Richard Roda’s Trading Rules for Forex
I must admit, I’m not smart enough to invent these ridiculously simple rules of trade. A large trader gave them to me about 15 years ago. However, I will report to you, they work. If you follow these rules, breaking them as little as possible, you will make money year after year, sometimes more, sometimes less, but you will make money. The rules are simple. But to follow them is not so easy.
“The old rules … but very good rules”
If I learned something in my 17 years of trading, it’s that simple methods work best. Those who need to keep track of the stochastic complex, linear weighted moving averages, smoothing methods, Fibonacci numbers, etc., usually notice that they have so much data before their eyes that they can not make a rational decision. One technique says – buy, another says – sell. One method recommends closing the deal, while the other calls for adding to the trade. It’s like a stamp, but simple methods work best.
1. The first and most important rule is in the bull market, each is supposed to be in a long position. This may sound trivial, but how many of us sold after the first rise in the bull market, deciding that the market took off too far and too quickly. So it was before, and I suspect that it will be so in the future. Thus, we do not get a profit that should have accumulated, but in fact we lose money by being short. In a bull market, you can be either in a long position, or out of the game. Remember, the absence of a position is also a position.
2. Buy something that looks strong – sell something that shows weakness. The public continues to buy when prices have already fallen. The professional buys, because the prices have risen. This difference may sound illogical, but here the force of purchase works. The rule of survival is not “to buy lower, sell high,” but “to buy higher and sell even higher.” In addition, when comparing different stocks within a group, buy only the strongest, and sell the weakest.
3. When setting up a trade, enter it, as if it has the potential to be the biggest deal of the year. Do not enter into trade until it is well thought out, including rules for adding to trading and rules for contingencies to exit the transaction.
4. On minor corrections against the main trend, add to the position. In the bull market, add to trading on a small kickback back to the support level. In the bear market, add to the correction at the resistance level. Use the correction level of 33-50% of the previous move or the corresponding moving average as the first point to add.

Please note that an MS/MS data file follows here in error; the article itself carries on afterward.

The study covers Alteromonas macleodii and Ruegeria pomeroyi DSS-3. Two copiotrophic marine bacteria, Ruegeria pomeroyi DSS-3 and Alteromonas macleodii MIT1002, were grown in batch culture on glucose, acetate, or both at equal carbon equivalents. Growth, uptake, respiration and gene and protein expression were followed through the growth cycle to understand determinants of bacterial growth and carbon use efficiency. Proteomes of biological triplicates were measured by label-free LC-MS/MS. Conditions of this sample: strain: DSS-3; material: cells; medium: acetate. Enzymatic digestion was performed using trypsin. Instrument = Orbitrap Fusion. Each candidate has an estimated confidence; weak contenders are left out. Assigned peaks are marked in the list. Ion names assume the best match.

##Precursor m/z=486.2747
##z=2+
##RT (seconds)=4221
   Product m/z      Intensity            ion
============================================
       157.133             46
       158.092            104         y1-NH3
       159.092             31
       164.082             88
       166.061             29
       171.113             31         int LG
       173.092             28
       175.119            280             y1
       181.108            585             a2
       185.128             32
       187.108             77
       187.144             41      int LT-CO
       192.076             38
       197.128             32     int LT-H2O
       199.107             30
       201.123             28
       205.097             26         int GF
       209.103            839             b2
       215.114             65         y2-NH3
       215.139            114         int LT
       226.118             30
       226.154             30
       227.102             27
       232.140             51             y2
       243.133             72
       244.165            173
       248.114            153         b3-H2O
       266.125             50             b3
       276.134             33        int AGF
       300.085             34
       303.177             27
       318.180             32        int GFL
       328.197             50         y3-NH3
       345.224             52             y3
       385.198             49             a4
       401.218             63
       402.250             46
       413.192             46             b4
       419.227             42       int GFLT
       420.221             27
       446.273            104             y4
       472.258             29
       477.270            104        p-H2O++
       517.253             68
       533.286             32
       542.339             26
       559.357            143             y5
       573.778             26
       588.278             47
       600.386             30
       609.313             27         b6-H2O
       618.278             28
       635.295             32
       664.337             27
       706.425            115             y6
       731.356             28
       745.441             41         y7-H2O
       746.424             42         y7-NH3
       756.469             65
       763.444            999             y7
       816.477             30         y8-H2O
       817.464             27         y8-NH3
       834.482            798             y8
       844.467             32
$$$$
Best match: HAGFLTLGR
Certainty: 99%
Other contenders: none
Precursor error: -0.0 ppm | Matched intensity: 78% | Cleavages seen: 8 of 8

5. Be patient. If you are late with the input, wait for the correction.
6. Be patient. Entering the trade, give it time to develop and create the profit that you expect.
7. Be patient. The old adage “You will not lose anything by taking profits” may be the most harmful advice ever given. Taking a small profit is the surest way to the ultimate loss that I can come up with, since small profits are never allowed to develop into huge profits. Real money in trade is made on one, two or three large transactions, which are allowed to develop over the year. You must cultivate the ability to patiently hold a lucrative deal in order to allow it to make real money for you.
8. Be patient. Enter the transaction, give her time to work; give her time to isolate herself from accidental noise; Give her time so that others will see those of her qualities that you noticed earlier than they.
9. Be impatient. As always, small and fast losses are the best losses. Important is not the loss of money. Rather, mental capital is important, which is exhausted when you are sitting with a losing deal.
10. Never and under no circumstances do not add to a losing trade, in order to “average” the position. If you buy, then each new purchase price should be higher than the previous one. If you sell, then every new sale price should be lower. This rule must be firmly adhered to without questions.
11. Do more than what works in your favor and less than that – against. Every day, looking at the different positions in your portfolio, try to add to the trade that has the greatest profit and take away from that trade that is either loss-making, or shows the smallest profit. This is the basis of the old saying “let your profits run.”
12. Do not trade until technical and fundamental factors come to an agreement. This rule will force the clean technicians to cringe. Well! I will not trade until I’m sure that the simple technical rules that I follow, and my fundamental studies are moving in tandem. Then I can act clearly, confidently and patiently wait.
13. If you received a serious loss, take a timeout. Close all trades and stop trading for a few days. Ummo